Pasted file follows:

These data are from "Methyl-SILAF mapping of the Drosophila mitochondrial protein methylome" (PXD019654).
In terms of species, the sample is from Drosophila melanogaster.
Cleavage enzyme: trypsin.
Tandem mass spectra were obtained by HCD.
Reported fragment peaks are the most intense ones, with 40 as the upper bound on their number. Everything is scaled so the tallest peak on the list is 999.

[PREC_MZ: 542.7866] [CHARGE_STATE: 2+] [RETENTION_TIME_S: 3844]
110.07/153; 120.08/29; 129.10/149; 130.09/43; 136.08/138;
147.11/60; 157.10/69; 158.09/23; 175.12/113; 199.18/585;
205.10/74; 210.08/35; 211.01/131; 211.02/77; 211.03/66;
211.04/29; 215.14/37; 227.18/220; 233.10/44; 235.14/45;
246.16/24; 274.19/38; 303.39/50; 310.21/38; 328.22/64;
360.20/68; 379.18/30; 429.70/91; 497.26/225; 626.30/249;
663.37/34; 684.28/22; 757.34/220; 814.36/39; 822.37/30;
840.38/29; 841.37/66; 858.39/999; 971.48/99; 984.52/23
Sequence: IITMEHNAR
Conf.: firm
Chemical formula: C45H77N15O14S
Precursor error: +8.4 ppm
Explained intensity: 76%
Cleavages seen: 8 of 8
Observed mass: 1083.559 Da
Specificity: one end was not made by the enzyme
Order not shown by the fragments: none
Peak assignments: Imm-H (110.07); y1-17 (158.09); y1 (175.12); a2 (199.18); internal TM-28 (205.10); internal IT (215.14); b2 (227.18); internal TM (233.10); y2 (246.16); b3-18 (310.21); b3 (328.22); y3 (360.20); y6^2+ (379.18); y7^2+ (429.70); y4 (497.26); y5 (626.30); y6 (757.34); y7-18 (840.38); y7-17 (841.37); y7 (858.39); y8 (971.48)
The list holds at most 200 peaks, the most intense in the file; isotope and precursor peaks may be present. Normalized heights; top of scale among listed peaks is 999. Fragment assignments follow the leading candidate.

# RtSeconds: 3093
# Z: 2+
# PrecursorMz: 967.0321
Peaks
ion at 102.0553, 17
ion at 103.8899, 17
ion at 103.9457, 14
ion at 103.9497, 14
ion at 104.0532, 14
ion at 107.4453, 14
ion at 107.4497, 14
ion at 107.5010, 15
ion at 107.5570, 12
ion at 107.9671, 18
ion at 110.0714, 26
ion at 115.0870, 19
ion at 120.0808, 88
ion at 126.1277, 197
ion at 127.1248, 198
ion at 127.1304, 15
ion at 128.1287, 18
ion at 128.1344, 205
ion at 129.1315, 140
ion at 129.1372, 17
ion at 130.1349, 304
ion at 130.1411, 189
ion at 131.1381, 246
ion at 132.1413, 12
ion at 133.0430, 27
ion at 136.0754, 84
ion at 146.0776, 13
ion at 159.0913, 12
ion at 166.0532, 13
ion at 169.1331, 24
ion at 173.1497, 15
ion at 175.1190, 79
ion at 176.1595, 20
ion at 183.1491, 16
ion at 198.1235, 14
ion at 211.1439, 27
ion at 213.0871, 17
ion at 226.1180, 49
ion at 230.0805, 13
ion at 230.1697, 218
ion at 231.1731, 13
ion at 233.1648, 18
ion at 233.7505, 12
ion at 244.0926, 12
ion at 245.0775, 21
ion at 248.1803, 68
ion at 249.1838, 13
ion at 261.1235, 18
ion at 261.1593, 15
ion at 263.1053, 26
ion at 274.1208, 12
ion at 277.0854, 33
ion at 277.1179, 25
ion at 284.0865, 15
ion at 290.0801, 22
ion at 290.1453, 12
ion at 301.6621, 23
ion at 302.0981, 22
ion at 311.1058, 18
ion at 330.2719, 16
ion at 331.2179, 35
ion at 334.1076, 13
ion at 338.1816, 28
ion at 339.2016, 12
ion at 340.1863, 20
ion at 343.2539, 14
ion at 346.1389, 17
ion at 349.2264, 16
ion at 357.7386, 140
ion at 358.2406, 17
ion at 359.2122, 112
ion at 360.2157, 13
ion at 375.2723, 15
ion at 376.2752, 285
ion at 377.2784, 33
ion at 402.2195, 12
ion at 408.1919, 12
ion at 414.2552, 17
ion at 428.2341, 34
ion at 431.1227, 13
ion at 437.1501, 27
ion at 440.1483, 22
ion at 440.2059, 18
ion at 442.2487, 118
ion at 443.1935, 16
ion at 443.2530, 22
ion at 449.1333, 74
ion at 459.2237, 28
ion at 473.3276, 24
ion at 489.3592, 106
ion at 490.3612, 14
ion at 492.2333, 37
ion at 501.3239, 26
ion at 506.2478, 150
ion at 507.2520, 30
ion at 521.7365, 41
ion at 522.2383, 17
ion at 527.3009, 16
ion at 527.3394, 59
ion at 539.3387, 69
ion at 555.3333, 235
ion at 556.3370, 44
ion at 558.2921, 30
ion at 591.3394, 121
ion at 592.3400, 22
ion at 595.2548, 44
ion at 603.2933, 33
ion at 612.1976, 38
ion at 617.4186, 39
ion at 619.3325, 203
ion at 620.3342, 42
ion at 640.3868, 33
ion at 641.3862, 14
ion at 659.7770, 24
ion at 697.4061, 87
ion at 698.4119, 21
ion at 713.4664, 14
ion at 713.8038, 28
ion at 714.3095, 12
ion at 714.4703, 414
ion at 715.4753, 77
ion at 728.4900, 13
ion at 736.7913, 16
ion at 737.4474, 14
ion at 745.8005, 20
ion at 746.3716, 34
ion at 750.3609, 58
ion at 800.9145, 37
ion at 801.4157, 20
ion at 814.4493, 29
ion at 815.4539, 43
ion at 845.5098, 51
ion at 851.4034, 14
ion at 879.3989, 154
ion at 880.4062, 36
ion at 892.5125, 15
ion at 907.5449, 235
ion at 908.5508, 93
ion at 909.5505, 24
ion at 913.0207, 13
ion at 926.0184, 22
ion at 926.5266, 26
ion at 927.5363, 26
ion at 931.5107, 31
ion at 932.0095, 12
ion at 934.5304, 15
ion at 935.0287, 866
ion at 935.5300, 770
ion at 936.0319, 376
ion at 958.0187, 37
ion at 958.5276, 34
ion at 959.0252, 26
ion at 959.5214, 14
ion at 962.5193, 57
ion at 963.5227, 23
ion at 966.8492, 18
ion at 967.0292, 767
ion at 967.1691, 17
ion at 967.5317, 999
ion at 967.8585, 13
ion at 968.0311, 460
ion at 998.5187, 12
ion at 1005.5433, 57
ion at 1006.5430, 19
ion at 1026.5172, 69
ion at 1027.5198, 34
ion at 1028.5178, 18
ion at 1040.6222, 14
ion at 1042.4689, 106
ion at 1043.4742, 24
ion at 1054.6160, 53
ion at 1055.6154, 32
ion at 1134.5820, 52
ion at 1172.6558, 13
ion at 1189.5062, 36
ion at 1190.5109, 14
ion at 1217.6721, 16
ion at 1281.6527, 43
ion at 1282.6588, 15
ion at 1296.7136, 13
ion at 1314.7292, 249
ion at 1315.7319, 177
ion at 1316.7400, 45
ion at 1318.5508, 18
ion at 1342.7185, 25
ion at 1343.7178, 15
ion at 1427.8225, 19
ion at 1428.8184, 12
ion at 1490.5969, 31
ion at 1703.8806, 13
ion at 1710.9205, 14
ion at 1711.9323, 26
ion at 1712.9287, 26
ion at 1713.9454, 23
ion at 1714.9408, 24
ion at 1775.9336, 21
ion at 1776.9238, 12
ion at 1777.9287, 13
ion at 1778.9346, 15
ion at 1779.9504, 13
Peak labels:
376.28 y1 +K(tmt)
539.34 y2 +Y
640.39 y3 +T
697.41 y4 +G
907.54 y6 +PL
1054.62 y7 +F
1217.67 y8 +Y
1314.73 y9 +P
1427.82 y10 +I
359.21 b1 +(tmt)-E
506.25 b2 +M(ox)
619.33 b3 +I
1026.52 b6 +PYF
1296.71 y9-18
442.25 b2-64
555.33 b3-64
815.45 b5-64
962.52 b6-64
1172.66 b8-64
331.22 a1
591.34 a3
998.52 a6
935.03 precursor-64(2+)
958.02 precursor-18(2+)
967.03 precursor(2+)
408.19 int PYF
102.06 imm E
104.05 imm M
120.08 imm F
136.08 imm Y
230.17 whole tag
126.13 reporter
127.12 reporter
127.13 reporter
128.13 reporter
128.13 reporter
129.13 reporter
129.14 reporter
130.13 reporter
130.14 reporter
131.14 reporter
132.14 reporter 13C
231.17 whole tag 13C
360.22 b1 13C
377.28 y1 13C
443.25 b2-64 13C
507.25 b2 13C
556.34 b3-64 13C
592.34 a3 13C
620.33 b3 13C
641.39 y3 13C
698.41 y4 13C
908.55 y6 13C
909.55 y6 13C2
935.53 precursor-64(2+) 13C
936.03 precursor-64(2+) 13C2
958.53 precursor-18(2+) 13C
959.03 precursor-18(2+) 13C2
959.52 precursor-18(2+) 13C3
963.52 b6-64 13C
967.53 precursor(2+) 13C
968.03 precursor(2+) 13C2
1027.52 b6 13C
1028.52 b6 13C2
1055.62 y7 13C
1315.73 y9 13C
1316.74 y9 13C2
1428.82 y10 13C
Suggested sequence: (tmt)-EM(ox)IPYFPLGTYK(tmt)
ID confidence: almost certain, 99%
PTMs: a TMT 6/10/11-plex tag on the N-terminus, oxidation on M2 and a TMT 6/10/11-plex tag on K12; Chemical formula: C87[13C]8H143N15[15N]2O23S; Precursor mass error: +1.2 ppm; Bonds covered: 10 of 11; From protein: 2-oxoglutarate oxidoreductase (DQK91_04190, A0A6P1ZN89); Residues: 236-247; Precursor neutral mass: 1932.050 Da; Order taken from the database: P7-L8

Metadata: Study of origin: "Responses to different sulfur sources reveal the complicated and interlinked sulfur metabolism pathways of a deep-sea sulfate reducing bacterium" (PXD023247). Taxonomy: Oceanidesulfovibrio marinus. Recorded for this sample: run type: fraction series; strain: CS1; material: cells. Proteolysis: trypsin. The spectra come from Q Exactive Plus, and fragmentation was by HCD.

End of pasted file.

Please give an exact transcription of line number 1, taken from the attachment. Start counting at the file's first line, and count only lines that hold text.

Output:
These data are from "Methyl-SILAF mapping of the Drosophila mitochondrial protein methylome" (PXD019654).